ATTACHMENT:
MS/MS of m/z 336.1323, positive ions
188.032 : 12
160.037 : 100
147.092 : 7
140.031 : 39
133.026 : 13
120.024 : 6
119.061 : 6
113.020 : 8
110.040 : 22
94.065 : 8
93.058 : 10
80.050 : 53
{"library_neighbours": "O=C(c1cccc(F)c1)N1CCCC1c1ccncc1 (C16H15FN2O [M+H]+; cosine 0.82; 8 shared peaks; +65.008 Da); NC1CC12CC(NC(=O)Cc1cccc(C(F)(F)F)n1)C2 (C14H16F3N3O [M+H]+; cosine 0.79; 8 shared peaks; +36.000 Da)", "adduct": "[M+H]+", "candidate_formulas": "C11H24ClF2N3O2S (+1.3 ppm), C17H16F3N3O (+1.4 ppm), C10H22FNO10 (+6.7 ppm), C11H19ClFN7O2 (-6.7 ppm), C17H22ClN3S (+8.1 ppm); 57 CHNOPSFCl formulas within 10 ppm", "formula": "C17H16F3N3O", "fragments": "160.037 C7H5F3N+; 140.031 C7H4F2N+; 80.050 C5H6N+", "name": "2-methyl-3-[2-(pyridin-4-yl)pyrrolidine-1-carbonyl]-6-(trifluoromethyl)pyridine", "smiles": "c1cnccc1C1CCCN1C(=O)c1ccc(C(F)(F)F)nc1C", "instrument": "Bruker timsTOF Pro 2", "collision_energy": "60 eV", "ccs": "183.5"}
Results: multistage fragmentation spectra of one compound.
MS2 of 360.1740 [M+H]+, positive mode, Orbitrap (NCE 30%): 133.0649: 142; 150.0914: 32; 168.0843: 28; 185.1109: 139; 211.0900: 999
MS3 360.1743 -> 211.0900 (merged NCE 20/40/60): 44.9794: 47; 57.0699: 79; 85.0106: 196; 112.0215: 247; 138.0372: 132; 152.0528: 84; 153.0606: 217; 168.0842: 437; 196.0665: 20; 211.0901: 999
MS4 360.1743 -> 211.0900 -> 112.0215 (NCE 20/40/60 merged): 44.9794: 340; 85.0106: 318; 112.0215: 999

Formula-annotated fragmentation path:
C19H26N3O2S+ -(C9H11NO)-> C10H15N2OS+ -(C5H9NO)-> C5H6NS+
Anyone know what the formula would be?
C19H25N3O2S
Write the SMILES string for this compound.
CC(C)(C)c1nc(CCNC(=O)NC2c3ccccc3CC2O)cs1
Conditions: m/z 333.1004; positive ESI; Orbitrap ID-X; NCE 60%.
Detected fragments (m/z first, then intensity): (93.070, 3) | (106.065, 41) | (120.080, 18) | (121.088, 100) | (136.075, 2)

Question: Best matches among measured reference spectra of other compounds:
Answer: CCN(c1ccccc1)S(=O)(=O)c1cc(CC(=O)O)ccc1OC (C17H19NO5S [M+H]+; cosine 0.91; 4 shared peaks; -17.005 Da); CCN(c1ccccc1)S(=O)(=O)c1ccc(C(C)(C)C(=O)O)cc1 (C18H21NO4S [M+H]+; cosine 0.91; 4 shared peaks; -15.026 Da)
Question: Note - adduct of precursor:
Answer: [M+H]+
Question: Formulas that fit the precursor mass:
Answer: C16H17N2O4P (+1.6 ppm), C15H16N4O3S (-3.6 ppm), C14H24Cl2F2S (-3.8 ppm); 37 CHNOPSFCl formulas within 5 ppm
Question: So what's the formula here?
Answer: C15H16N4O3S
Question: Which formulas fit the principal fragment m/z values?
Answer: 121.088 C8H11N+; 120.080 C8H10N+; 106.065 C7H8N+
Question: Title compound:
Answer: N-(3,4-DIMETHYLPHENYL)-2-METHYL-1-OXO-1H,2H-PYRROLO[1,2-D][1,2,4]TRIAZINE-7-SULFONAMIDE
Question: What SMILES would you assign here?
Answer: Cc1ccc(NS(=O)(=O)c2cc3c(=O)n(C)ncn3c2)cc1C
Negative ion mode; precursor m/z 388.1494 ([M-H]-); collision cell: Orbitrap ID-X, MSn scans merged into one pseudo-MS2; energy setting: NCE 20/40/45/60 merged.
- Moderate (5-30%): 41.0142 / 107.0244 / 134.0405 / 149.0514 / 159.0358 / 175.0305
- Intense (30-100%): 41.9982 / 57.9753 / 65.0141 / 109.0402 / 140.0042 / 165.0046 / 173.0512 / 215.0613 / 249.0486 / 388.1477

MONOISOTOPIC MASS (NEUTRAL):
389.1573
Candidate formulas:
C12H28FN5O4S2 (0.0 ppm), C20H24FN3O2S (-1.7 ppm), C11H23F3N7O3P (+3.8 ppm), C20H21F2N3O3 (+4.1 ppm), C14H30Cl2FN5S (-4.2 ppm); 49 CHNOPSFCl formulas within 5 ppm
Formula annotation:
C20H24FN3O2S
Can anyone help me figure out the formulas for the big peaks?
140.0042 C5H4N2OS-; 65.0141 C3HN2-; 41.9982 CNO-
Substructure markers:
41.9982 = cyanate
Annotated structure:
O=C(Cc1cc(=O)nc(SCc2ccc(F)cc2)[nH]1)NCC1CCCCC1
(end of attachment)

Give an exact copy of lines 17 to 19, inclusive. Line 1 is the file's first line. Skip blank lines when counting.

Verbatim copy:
MS3 360.1743 -> 211.0900 (merged NCE 20/40/60): 44.9794: 47; 57.0699: 79; 85.0106: 196; 112.0215: 247; 138.0372: 132; 152.0528: 84; 153.0606: 217; 168.0842: 437; 196.0665: 20; 211.0901: 999
MS4 360.1743 -> 211.0900 -> 112.0215 (NCE 20/40/60 merged): 44.9794: 340; 85.0106: 318; 112.0215: 999

Formula-annotated fragmentation path: